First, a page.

On a recent summer evening, Jim Laychak crouched down and plunged his hand into the small pool beneath a bench at the Pentagon Memorial to clear away tiny stones that had fallen into the water.
"There's his name," Laychak said as he rose, pointing to the words "David W. Laychak" engraved on the bench dedicated to his brother.
"You never know what life has in store for you," he said later.
Ten years ago, Laychak was living in Arlington, Virginia, working as a consultant. He said that even though he didn't know it then, everything he had done in his professional career was preparing him for this special task -- creating the Pentagon Memorial.
On Sept. 11, 2001, Laychak was watching the news before work with his wife, Lynn, and saw the plane hit the second tower of the World Trade Center in New York City. "As soon as you saw that, you knew something was wrong," he said.
A half hour later, he said he and his family felt the windows of their Arlington home shake, and they heard an explosion. "I said, 'I bet that was the Pentagon.'"
And it was.
At the time, Laychak didn't know that his brother, a civilian employee for the Army, was in the Pentagon because workspaces had been in flux while the building was undergoing renovations. But Laychak's brother Mike and father, Bob, who had each previously worked there, knew David's workspace had been hit as soon as they saw pictures of the crash.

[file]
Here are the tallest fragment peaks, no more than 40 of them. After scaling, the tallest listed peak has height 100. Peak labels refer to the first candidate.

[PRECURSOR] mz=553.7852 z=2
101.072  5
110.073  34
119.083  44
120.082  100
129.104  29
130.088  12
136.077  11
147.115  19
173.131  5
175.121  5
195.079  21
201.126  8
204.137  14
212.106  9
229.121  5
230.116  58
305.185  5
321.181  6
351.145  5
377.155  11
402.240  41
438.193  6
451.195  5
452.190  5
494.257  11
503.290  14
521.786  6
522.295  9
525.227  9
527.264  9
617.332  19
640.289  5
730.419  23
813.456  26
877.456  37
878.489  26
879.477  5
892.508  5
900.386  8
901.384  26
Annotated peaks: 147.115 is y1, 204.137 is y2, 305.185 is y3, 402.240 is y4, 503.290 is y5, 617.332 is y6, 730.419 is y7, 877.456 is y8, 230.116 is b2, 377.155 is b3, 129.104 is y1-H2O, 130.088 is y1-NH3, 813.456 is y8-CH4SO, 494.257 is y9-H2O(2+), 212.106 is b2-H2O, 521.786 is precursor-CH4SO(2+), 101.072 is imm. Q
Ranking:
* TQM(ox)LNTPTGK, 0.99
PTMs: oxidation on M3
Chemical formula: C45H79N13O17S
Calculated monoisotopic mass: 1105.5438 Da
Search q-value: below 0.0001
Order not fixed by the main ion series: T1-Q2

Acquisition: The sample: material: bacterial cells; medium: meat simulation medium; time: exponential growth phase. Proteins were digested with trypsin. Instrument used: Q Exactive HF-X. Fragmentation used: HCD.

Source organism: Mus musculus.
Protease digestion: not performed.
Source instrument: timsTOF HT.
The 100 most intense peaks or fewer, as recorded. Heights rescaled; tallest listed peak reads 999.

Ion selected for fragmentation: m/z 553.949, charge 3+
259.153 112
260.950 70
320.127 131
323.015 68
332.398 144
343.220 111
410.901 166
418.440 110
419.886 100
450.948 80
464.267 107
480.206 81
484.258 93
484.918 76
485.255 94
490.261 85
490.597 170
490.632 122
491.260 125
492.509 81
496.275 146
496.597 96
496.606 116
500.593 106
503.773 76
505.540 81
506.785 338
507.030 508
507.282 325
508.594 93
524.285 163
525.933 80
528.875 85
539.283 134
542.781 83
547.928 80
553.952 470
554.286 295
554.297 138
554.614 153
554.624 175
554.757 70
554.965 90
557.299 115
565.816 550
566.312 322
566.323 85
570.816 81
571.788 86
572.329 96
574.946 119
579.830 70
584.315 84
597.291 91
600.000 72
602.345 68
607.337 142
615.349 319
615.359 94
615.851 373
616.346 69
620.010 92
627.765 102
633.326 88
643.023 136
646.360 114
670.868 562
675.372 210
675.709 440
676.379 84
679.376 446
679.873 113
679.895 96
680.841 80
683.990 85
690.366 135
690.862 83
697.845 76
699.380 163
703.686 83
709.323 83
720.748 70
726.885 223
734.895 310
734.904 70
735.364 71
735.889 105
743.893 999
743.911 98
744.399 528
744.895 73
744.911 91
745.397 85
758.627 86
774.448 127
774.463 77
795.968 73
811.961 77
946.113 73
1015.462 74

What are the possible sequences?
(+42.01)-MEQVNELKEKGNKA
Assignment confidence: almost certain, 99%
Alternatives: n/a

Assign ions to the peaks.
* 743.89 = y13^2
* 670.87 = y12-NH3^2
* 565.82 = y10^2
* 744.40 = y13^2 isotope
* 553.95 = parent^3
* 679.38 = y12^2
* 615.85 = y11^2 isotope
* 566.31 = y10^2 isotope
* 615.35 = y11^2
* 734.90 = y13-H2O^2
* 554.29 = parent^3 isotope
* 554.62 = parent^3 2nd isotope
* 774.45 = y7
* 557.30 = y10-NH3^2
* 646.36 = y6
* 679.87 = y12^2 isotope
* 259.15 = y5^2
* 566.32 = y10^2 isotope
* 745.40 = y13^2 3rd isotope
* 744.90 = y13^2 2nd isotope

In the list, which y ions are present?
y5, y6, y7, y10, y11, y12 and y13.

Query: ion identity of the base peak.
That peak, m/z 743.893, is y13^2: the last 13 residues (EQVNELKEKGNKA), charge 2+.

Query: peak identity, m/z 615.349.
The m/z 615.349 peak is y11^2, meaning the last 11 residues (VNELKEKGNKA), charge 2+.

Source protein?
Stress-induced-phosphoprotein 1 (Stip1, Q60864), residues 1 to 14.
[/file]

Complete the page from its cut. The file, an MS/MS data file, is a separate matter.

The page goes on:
"I just kept hoping that he was going to come walking down the street," Laychak said. But as the hours passed that day and his brother hadn't called, he said the sinking feeling became more pronounced.
Laychak quickly traveled to be with David's wife, Laurie, to help support their children, Zachary, 9, and Jennifer, 7, and to make phone calls to family members.
In the weeks that followed, Laychak attended meetings twice daily in Crystal City, Virginia, for families of those who had died in Pentagon attack. He said that even in those first weeks, people were asking, "What are we going to do to remember this?" Laychak floated an idea to rebuild the damaged portion of the Pentagon in black marble as a sort of architectural armband, along with other ideas, and was soon asked to be part of a steering committee for a memorial.
The memorial would soon become the focus of Laychak's life.